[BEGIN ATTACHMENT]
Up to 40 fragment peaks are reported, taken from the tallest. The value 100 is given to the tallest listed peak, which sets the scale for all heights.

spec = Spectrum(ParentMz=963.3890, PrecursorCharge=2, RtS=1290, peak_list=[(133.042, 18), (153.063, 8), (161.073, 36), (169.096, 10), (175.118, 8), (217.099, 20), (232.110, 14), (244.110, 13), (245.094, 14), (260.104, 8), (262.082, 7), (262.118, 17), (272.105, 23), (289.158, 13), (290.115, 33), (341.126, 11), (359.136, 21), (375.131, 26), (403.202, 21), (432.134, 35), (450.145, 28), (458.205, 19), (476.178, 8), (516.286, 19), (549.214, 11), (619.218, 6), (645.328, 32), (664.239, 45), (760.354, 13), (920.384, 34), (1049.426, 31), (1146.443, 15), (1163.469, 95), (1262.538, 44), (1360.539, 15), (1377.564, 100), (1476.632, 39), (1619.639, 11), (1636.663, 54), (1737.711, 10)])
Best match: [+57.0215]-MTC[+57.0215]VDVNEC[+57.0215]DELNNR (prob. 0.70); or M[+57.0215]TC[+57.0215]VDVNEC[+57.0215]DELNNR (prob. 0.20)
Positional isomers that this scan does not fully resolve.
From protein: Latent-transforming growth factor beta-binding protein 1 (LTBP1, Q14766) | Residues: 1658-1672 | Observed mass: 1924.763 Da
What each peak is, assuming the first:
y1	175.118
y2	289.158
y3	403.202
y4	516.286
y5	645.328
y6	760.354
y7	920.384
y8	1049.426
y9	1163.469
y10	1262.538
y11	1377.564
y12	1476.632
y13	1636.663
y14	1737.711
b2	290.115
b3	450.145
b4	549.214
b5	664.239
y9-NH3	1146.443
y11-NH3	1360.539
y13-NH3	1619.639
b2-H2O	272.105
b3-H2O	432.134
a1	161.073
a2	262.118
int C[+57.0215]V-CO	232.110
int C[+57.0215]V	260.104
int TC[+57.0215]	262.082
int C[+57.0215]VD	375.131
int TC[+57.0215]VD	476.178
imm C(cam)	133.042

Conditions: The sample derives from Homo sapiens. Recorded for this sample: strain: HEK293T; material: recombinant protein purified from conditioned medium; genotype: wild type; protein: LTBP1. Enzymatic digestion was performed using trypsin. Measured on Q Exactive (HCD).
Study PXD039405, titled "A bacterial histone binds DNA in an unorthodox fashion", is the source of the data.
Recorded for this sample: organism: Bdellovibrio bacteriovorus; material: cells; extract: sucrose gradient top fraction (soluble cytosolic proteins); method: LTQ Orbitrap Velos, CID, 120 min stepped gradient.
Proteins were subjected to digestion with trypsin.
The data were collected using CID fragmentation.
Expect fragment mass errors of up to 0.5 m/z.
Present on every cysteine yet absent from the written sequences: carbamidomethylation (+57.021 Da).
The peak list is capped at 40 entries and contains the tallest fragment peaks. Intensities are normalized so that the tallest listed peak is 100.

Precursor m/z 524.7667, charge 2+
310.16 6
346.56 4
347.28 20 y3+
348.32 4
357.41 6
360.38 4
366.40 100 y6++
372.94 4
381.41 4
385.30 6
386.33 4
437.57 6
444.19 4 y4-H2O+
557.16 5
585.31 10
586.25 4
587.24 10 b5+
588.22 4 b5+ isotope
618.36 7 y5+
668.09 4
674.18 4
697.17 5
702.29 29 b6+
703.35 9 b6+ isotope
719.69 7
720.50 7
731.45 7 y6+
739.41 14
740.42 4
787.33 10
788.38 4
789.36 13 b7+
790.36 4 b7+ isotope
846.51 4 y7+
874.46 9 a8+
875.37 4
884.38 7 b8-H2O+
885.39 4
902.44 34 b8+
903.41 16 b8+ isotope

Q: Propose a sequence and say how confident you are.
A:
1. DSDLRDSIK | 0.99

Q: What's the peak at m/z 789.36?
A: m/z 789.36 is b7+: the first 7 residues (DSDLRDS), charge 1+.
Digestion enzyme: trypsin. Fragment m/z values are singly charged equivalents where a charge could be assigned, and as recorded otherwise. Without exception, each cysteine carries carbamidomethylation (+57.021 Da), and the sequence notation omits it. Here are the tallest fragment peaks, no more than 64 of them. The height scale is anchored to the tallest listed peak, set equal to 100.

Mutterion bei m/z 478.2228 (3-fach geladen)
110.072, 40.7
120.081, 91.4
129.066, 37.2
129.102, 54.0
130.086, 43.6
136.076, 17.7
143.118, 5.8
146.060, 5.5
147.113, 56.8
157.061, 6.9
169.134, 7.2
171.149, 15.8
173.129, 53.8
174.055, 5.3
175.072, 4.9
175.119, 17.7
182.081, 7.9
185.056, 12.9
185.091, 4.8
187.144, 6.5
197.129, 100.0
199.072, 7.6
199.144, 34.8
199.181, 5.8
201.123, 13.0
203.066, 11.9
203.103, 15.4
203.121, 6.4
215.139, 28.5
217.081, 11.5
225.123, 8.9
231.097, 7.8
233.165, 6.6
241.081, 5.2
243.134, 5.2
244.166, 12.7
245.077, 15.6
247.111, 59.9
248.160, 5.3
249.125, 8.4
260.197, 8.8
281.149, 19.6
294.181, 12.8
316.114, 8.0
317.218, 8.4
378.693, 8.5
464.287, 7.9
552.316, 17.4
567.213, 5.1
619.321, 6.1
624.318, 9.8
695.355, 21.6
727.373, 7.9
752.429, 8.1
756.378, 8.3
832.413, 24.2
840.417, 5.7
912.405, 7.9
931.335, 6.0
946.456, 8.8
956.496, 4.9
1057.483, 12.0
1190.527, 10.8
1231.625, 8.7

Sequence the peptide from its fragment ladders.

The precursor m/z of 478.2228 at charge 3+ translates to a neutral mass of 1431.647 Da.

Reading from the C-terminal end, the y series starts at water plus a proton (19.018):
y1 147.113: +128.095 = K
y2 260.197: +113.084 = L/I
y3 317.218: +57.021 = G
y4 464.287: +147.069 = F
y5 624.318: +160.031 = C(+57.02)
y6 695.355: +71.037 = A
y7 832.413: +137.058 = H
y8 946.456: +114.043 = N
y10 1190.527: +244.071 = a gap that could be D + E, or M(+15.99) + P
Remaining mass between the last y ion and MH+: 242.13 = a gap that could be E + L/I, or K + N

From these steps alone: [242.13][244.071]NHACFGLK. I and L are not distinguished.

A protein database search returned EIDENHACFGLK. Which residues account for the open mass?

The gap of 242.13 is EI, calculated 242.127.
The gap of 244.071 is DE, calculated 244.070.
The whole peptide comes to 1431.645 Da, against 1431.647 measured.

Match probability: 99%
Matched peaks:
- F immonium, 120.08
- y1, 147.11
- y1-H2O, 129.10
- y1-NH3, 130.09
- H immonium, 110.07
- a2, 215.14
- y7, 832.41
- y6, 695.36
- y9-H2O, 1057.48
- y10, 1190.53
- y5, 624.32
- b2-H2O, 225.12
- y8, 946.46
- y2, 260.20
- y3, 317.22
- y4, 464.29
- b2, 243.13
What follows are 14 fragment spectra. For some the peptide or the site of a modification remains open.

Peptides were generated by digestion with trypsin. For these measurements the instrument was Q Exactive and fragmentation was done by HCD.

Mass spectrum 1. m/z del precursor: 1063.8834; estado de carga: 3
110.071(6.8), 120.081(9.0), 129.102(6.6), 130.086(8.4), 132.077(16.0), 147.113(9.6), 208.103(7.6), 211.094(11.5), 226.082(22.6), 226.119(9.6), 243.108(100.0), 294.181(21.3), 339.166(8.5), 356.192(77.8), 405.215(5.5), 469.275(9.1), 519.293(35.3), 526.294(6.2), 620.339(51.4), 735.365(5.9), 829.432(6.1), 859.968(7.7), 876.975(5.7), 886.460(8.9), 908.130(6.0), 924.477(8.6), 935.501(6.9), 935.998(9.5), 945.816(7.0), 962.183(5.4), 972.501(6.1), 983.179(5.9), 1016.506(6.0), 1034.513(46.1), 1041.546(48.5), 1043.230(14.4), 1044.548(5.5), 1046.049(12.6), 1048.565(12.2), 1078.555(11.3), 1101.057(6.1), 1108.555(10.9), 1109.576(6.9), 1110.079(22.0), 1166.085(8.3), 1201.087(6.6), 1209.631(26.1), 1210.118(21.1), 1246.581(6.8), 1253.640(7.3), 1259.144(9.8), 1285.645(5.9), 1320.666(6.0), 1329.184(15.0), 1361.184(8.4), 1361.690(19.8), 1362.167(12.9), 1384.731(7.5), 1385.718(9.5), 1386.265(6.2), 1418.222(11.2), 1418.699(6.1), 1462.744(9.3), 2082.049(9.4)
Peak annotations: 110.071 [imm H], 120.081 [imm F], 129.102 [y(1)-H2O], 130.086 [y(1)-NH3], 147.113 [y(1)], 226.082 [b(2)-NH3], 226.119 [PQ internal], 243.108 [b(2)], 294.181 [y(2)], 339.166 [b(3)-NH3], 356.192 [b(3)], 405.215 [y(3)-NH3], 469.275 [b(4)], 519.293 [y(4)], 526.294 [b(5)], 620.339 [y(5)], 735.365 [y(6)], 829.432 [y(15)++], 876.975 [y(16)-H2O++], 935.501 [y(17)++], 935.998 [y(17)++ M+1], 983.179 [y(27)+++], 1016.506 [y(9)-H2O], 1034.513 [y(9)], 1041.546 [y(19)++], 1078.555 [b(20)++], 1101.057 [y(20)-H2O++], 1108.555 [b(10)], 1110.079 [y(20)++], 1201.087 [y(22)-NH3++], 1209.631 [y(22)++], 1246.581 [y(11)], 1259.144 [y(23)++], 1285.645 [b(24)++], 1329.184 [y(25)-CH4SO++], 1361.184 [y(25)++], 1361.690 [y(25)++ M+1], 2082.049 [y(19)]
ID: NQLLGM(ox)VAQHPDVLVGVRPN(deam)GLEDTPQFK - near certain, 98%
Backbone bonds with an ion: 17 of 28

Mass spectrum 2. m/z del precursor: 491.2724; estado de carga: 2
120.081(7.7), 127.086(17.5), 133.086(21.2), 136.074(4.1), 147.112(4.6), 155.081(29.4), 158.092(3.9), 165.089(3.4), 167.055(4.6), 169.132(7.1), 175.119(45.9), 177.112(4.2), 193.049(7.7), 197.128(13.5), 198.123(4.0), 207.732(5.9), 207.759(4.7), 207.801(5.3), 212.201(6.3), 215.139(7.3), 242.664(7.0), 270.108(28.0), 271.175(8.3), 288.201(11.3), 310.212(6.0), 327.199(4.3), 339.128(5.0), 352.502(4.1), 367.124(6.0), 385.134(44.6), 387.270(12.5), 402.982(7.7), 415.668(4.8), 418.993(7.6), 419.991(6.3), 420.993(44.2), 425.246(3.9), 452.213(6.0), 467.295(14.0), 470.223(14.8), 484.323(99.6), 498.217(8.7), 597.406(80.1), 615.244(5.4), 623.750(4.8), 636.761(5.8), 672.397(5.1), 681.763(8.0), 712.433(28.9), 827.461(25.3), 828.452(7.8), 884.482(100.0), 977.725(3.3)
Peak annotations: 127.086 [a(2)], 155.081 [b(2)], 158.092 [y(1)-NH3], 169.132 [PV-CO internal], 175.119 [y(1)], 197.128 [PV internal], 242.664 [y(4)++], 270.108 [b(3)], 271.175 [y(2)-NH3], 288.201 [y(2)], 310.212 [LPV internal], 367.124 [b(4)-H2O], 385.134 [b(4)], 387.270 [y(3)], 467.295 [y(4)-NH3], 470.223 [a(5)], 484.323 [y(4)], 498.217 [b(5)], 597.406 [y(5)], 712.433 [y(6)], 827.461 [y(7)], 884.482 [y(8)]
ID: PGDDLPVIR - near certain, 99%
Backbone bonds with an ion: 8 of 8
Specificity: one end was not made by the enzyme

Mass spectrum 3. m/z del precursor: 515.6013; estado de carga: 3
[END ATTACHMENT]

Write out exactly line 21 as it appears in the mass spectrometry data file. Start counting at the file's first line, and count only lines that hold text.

b2	290.115